Thursday 18th May 2023
This evening offered the best of both worlds, the buzz of going to a new venue I hadn’t been to before combined with an artist I’d seen a couple of times previously and listened to extensively, and who I knew was going to hit the spot from the off, which was the case. The 1865 is a great venue, not far from the main drag in Southampton but tucked away in a side street; it’s got enough space to pack ‘em in if need be but intimate enough for the audience to get close to the onstage action.
It had a really relaxed vibe and with a raised bar area at the back of the venue, offering a bit of separation from the folk who essentially use these occasions as a chance to catch up with friends and who treat the acts as providers of louder than normal background music rather than essential listening. There was publicised support from Laurence Henderson and a second band that didn’t get a billing; having to rely only on the mumbled onstage announcement, their name remains a mystery. They were pretty good though with some nice slide playing from the (almost obligatory) behatted singer.
On the evidence of the couple of singles available online, Laurence Henderson plays some fresh Blues Rock. On this occasion he wielded only an acoustic and was accompanied by his delightful keyboard player, who confined her support to backing vocals and some percussion. He played an enjoyable set with some very nice Jazz tinged, melodic acoustic soloing. Highlights of the short set were his 2021 single ‘Strings’ and a cover of JoBo’s ‘Dust Bowl’. It would be interesting to hear him play with his full band. Having a brief chat with him sidestage, it looks like he will be recording an album later this year, so something to look out for.
When I interviewed Dan Patlansky recently he mentioned that he would be playing a number of new songs on his tour and I can confirm that wasn’t a lie! The newbies that will no doubt form the basis of his next studio album seemed to have more of a rootsy bluesy feel than the more elaborate arrangements of songs on his last two albums in particular. The thing about seeing the South African musician live is that, while he has some stonkingly good songs to choose from, mostly with arrangements that transcend the normal twelve bar format, and which often have distinctive choruses that are sung with full intensity and bulging neck muscles, there is an awful lot of superb and very extended guitar soloing going on.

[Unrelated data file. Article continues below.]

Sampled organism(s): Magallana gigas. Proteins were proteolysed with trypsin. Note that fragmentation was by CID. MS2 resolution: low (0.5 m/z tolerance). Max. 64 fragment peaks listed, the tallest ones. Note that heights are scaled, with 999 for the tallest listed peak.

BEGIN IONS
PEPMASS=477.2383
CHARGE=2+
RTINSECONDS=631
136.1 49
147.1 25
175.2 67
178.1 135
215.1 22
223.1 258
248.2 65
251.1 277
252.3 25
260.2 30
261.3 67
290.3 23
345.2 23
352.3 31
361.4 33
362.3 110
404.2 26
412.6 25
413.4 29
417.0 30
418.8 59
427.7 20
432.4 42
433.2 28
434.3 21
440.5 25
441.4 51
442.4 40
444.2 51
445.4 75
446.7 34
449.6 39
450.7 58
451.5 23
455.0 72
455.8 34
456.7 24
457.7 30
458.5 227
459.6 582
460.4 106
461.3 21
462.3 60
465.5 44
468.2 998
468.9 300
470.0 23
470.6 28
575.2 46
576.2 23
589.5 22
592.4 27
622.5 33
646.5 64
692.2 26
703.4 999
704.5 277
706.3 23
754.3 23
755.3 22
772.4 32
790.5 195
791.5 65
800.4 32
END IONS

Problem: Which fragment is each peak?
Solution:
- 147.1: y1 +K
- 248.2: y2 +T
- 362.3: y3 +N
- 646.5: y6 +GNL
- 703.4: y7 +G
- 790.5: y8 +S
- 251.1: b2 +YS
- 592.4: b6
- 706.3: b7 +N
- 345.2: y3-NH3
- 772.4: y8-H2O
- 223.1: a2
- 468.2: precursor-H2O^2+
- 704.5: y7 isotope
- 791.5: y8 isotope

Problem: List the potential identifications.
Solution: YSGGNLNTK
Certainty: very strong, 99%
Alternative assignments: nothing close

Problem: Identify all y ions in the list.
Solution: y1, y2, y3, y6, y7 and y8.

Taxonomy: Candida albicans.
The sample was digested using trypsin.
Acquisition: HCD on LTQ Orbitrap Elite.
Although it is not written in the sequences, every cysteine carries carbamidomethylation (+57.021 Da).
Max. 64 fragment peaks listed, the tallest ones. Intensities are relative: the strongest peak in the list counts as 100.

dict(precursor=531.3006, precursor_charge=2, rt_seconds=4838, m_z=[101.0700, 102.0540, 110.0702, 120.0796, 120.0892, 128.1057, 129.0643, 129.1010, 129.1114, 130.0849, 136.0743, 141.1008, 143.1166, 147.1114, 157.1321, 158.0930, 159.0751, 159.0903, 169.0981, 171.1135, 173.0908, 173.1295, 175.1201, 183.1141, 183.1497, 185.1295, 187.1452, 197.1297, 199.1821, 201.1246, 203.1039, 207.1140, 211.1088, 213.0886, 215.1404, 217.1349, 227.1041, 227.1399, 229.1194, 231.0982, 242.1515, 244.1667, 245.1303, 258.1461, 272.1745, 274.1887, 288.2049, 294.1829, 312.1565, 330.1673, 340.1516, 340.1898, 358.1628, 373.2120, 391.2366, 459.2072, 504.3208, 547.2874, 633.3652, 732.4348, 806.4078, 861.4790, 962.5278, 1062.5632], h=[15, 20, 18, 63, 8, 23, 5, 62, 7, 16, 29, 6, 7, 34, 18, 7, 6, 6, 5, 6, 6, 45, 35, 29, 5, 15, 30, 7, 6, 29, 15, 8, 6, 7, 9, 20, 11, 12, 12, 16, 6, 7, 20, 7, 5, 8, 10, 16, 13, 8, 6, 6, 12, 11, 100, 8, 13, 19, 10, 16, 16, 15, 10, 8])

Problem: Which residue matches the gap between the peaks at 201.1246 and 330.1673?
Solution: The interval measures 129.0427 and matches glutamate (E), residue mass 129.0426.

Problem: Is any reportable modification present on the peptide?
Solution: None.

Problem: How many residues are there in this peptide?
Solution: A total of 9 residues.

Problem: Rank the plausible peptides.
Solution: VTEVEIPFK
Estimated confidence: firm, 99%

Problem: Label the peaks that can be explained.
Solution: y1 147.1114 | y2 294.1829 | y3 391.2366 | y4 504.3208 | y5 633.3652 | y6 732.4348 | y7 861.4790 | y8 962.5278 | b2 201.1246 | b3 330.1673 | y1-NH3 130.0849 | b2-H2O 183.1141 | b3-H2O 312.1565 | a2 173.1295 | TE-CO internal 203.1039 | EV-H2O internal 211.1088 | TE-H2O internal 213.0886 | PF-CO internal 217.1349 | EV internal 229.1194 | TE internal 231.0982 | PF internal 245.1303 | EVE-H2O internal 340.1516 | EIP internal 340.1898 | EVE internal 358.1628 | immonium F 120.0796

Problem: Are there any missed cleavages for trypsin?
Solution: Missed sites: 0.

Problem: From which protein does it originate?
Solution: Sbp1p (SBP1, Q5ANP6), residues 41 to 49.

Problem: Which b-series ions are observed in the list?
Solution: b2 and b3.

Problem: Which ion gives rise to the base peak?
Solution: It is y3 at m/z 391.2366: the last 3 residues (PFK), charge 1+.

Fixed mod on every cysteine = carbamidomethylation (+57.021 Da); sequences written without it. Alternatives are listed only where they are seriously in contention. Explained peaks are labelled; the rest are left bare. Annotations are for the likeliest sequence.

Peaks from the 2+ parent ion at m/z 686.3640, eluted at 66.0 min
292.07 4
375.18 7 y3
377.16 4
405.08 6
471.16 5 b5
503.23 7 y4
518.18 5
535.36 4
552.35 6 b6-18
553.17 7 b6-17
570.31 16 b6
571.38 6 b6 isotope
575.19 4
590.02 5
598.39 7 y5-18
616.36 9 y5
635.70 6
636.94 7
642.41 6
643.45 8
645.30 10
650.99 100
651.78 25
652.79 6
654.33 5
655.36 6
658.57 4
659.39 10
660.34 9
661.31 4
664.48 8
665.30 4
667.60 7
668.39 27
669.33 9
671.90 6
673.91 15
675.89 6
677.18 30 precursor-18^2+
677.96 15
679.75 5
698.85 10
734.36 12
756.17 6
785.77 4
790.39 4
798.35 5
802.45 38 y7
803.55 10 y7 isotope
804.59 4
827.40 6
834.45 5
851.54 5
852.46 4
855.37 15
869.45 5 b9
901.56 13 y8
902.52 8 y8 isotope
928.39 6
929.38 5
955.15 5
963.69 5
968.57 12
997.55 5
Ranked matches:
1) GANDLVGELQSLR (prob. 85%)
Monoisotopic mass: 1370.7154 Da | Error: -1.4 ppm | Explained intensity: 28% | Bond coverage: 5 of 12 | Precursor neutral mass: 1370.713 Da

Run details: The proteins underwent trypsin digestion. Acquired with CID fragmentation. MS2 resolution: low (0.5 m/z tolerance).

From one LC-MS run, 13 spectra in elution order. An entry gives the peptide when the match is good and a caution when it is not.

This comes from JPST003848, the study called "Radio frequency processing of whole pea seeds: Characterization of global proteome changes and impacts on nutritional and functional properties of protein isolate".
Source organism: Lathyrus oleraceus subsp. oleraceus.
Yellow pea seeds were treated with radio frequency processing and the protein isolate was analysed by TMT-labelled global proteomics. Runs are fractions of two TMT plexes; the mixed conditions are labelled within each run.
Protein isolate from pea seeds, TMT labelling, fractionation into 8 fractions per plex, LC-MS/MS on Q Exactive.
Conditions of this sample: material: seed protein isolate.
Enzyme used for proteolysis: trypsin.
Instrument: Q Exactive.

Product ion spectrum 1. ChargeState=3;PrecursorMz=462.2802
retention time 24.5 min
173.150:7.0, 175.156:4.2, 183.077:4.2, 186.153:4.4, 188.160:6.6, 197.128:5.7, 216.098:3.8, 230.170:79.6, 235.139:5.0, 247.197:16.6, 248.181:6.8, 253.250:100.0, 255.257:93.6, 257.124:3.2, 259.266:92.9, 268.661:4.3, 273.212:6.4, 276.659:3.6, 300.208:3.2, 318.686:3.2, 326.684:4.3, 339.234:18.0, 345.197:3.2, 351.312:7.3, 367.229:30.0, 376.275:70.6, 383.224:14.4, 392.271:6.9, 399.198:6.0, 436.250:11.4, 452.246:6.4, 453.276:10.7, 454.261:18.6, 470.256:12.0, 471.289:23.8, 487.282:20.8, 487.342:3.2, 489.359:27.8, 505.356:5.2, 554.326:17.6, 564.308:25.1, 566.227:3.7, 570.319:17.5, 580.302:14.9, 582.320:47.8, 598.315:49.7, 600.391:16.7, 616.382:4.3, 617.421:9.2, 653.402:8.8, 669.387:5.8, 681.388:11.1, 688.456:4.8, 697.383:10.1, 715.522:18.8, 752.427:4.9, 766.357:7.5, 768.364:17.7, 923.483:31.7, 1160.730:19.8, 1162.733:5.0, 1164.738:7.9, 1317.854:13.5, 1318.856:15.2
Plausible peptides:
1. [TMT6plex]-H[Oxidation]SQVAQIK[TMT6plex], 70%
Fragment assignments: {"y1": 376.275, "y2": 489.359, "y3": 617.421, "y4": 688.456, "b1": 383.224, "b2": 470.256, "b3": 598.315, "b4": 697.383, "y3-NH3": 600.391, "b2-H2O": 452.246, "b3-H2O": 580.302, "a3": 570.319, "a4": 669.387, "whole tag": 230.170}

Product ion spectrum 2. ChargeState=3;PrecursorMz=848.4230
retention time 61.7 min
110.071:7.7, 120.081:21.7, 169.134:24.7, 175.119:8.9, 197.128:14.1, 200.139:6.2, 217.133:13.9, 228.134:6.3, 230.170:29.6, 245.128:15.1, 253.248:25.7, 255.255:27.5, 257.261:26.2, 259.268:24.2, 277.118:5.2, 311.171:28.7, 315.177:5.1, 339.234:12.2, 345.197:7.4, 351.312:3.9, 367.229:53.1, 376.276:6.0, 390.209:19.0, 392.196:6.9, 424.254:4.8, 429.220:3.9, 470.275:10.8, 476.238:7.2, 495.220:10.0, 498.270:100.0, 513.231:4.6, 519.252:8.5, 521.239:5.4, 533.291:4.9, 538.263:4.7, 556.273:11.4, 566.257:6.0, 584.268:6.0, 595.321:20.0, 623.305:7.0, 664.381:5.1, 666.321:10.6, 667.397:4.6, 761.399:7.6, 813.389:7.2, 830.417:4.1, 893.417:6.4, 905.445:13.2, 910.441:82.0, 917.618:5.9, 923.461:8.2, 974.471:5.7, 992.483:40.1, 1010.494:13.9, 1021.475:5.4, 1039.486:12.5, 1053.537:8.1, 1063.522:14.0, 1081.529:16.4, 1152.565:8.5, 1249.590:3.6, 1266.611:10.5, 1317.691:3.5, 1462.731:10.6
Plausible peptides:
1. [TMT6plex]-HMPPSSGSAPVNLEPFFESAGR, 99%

It’s easy to forget which number is being played at any point through becoming engrossed in the quality of the guitar playing, which is given plenty of space to be heard. He has all the classic Blues licks, moves and tones down pat, but rather than go through the motions, which a lot of technically good players are guilty of, I feel that he invests each note with a depth of sincerity and feeling that makes for compelling listening. The way that he builds a solo to a crescendo without always needing to show that he can go from 0 to 60 in ten seconds is exceptional.
The ultimate example of this on the night was one of few older songs on display, his trademark calling card, ‘Big Things Going Down’, which was, as expected, a bravura performance during which he extracted every possible tone from his distressed looking but gorgeous blue Strat’. Kudos should also go to his rhythm section; their ability to maintain the slow burn of this number in particular demonstrated their skills in keeping the ship steady while staying soulful.
When we interviewed him the guitarist noted that he normally plays with a UK backing band when he tours here, but this time would be accompanied by his regular South African band. The tightness of the three-piece was evident. Greg Van Kerkhof on bass also contributed some strong backing vocals; these stood out on a new number, ‘Movin' On’, which showcased the band’s ability to take the sound right down and to gradually build a song up to a powerful momentum, without thrashing around, and then take the foot off the pedal, while maintaining the emotional energy of the song. This will undoubtedly be a highlight of the new record when it comes out.
Drummer Andy Maritz had the look of a man who’d lost a twenty pound note, found a fiver and was trying to remember where he’d put it. Regardless of any sign of obvious enjoyment he was rock solid at the back and also chipped in on backing vocals. Collectively they were about a good a three piece as you would wish to see, exceptional musicianship without everyone stepping on each other’s toes.
Dan Patlansky is a superb guitarist, definitely one of my personal favourites. If you haven’t had the pleasure you should explore his recent catalogue and make a date to catch one of his shows, which are exceptional.